A - I don't know whether it's a matter of taste. There's a huge band now which I'm sort of acquiring a taste for in the U.K. called The Arctic Monkees. I can hear certain elements of whatever. A lot of the stuff that's being supported nowadays is people's attitude. If they think it's cutting edge, they tend to take a blinkard perspective at what is actually being perpetrated. I don't know. A lot of A&R guys that I've worked with through the years were musicians who sort of owned up to "maybe I'm not good enough to make it, but I want to be involved with music", so they gravitate either towards agents or work in record companies. It's the last ten years really that I've been basically working with people, 'til this new guy I've been working with at Geffen who is actually a player and a singer, so we can talk in a musical sense, an identity sense, but most of them couldn't play an instrument. They were looking at marketing. That's the thing. The other thing I will try to change is to make CDs more accommodating economically to people. If you have A&R people making a band concentrate on songs, you're gonna get more value for your money. I spend a lot of money for my tunes. If I buy an album, it's $9.99. C'mon. That's fine. Or, I can pick up a handful of tracks for 99 cents a pop. But the circumstance is, that isn't going on. There's no foundation for a career anymore. One of the things an A&R man would do would see a band and recognize potential. You like the songs. You put 'em together with a producer who you think can fine tune the songs for them, sell a certain amount of records, not anticipate mega platinum success. Second album to go a but further. Now, if you don't strike it, you're out on your ass. (laughs) I came up in a different way. I'm very happy that I had a great opportunity when people were actually buying records and I was very blessed that I was actually selling them. I would like to see that happen again. I'm a huge fan of recorded music. I don't want to see it go south. If I was looking for a deal ten years ago, I'd have almost limitless doors to knock on. Now I've got five, unless I go with some independent. But the circumstance is, this is what it is. How are we gonna change it? We're not gonna change it through coming up against a wall of arrogance and ignorance. I'm a big movie fan also. I see the more successful DVDs become, the cheaper they are, whereas with music, when CDs aren't selling as many, they tend to raise the price of them to try and cover that hole. I think it's defeating that premise. Who knows? I think the bottom line is songs. Good songs will always rise to the surface.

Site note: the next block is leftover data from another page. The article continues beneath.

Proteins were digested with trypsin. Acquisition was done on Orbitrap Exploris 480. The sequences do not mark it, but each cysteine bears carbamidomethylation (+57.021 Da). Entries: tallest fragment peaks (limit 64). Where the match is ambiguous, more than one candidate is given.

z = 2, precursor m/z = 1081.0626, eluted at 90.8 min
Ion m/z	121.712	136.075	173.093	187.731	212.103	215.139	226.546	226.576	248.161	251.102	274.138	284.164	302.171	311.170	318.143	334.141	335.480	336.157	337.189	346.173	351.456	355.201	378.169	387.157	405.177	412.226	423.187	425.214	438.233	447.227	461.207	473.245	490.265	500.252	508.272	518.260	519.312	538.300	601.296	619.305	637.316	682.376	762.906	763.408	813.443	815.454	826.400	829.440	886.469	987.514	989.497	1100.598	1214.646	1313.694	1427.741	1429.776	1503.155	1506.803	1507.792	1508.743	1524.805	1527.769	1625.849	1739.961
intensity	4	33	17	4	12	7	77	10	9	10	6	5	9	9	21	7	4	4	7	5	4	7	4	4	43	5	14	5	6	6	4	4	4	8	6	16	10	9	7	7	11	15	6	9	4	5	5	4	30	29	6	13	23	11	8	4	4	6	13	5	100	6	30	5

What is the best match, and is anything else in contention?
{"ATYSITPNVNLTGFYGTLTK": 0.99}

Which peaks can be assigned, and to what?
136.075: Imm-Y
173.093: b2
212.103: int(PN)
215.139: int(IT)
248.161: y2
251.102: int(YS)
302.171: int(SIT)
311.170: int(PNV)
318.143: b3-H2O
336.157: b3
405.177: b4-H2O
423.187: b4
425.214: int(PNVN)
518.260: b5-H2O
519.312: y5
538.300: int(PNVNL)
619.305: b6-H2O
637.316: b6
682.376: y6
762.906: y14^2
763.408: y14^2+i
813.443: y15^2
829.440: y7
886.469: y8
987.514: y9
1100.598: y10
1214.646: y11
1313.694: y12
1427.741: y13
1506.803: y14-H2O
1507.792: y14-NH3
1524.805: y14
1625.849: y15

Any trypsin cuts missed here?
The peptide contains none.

Q - Do you watch American Idol?
A - No. I watch very little network.
Q - Well, I guess I can't ask you about American Idol.
A - Well, you can ask me. I've been asked a great deal to feature on these things, these kinds of shows, as a judge. It's something of course that I could never do. There's no way I could destroy someone publicly, as from what I understand these people do.
Q - Simon Cowell does it.
A - Well, his Karma is going to be something special I would imagine.
Q - Would it be fair to say that in 1990, when Kurt Cobain and Nirvana entered the music scene, the Hair Bands were nudged aside? That was the pivotal year wasn't it?
A - Yeah, that was probably it. I continued selling records. I sold several million records the first five years of the 90s. A lot of the Grunge thing was more media driven as was Punk. I formed Whitesnake at the height of Punk in London.
Q - Punk lasted about six months in the U.S.
A - If you make music your mistress, you've got to accept the mood swings. That's one of my fabulous clichés. It means I've never been involved in fashion. The closest I've ever been to fashion was to be in The Big Hair scenario. My music has transcended fashion. I'm talking about thirty-odd years I've been doing this. Page and me are into our fourth decade as players...performers. Three generations. The circumstance is you've got to accept those highs and lows. When I started, the usual cycle of music fashion was five years. With the introduction of MTV, it's significantly shorter now. It could be a year. It could be six months. That's actually what the record companies are doing now. They're waiting to see what the street is dictating and then trying to capitalize on it, as opposed to art. My feeling is, you should have art, then enterprise.
Q - How did you get that gig with Deep Purple? Did Ritchie Blackmore come into a boutique show you were working in or did you answer and ad?
A - No. I sent a tape and a really dodgy photograph, which is what the Purple off had insisted upon. So basically, I sent this down with an accompanying letter, then pretty much gave up. But then surprisingly we got a phone call...be in London at this time. So, this is the story I got from the guys once I got in the band. The Deep Purple office, in those days, was 25 Newman Street in London...was floor to ceiling with audition tapes and albums from amateurs, professionals, well-knowns, unknowns. Every couple of days, Ian or maybe Ritchie would come in and pick up an armful of tapes, take 'em home and have a listen. I was very fortunate that Ian Paice picked up mine along with God knows what else and he called Ritchie and said "I think I've found a guy with the kind of tone we're after. He's a bit rat-ass", cause I was drunk (laughs) on the demo tape and the rest is history. That was it.
Q - So, you were working in a boutique and singing in a bar band?
A - I was working in a boutique and singing locally, yeah. The night I auditioned for Deep Purple, I was supposed to be opening for The Average White Band at a friend of mine's club in the North of England. The people I was working with, one of the guys still hasn't forgiven me to this day 'cause he wanted t blow the Average White Band off stage. Can you believe that? Go figure.
Q - What were you selling in this boutique?
A - Clothes.
Q - Men's or women's?
A - Both.